Sort of, but not really. Eth started off as a variant of 'd' in Irish scribal writing. It came to be used in English and other Germanic languages to represent dental fricatives, along with thorn.
English is actually more conservative than the other western Germanic languages when it comes to dental fricatives. English preserves the original proto-Germanic dental fricatives, whereas in the others, they generally turn into stops, which is why you'll see 'th' in English corresponding to 't' and 'd' in Dutch from time to time.
No because I guess it's all different in the Netherlands. In Germany ein Dorf is not the same as a town... It's more like a village. They call them villages. IDK why. A town in the USA is like een stad / eine Stadt -- I really don't know why, but when I talk to my German friend there's always confusion about meaning. She says village in English instead of town, and she calls my town a city. I'd call her village a town if there were an accurate translation for town.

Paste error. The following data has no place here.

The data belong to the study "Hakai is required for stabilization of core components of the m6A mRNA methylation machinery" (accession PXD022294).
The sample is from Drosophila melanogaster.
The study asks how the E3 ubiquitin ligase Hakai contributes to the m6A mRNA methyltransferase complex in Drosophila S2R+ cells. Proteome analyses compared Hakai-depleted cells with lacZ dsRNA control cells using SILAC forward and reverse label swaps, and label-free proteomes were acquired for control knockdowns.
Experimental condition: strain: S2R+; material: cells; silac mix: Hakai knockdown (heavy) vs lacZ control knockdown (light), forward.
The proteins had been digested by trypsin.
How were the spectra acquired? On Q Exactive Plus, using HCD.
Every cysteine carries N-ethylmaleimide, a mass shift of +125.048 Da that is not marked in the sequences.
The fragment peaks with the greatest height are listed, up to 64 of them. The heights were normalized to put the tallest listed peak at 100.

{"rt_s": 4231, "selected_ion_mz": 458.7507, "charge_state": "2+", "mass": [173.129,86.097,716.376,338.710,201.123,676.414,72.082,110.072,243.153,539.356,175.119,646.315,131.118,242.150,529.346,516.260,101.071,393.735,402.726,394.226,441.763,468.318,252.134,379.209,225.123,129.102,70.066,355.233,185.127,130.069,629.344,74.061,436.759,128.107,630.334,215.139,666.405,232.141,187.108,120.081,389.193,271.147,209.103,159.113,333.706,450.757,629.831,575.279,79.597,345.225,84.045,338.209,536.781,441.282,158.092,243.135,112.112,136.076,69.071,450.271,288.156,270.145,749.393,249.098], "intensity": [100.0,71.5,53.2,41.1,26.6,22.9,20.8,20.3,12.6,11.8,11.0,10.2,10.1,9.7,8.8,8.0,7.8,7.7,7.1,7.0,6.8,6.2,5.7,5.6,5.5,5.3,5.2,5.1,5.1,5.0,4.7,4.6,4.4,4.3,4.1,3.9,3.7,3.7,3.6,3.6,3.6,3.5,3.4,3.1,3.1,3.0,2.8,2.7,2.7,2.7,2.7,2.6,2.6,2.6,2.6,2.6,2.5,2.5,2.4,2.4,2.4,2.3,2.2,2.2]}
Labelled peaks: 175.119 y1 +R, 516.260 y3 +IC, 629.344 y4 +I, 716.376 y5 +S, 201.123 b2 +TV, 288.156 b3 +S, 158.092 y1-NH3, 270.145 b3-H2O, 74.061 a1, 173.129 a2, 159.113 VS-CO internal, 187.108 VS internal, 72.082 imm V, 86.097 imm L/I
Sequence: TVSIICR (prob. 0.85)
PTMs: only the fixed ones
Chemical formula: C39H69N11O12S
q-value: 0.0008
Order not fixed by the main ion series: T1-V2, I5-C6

It's just different so get in the habit of thinking of it as a village instead of a town.
In dutch, "een stad" is only a "stad" if in the past it got city-rights. Rights to tax their citizens, to build walls, to hold markets etc. There are very little towns with less than 1000 inhabitants, like Sloten, where newer places like Almere with over a 200.000 inhabitants neaver got city rights and are technically still a "dorp" = village. In practise the definitions in dutch are not so strict. We use dorp (village), plaats (place), stad (city), gemeente (counsel), gehucht (hamlet), quite flexible.
Well in German, Berlin ist eine Großstadt aber auch bloß eine Stadt... I'd say Stadt is a city and maybe a "town" in some cases... But really towns don't exist there and they call them villages. Dorp/Dorf translates to village, even though in America we'd call it a town.
Just forget about towns existing in the Netherlands/Germany. Everything is either a village or a city. XD